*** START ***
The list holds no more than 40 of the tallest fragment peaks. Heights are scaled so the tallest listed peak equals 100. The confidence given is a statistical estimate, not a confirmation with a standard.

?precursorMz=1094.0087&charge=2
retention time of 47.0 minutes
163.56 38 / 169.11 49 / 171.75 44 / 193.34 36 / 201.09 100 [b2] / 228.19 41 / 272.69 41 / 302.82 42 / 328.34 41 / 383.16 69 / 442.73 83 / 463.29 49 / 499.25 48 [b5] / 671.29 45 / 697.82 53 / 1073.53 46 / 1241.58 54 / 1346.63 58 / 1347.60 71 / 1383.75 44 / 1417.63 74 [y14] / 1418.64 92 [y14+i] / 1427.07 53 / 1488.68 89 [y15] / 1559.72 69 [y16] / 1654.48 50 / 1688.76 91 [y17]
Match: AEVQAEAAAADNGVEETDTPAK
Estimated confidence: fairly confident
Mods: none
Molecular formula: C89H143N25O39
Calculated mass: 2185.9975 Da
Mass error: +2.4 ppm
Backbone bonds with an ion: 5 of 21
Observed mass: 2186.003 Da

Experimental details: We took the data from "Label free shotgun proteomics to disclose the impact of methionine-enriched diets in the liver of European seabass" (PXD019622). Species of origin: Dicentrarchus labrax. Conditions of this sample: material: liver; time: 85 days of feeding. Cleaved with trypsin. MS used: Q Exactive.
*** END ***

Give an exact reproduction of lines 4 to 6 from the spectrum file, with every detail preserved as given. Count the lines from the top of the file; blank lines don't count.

163.56 38 / 169.11 49 / 171.75 44 / 193.34 36 / 201.09 100 [b2] / 228.19 41 / 272.69 41 / 302.82 42 / 328.34 41 / 383.16 69 / 442.73 83 / 463.29 49 / 499.25 48 [b5] / 671.29 45 / 697.82 53 / 1073.53 46 / 1241.58 54 / 1346.63 58 / 1347.60 71 / 1383.75 44 / 1417.63 74 [y14] / 1418.64 92 [y14+i] / 1427.07 53 / 1488.68 89 [y15] / 1559.72 69 [y16] / 1654.48 50 / 1688.76 91 [y17]
Match: AEVQAEAAAADNGVEETDTPAK
Estimated confidence: fairly confident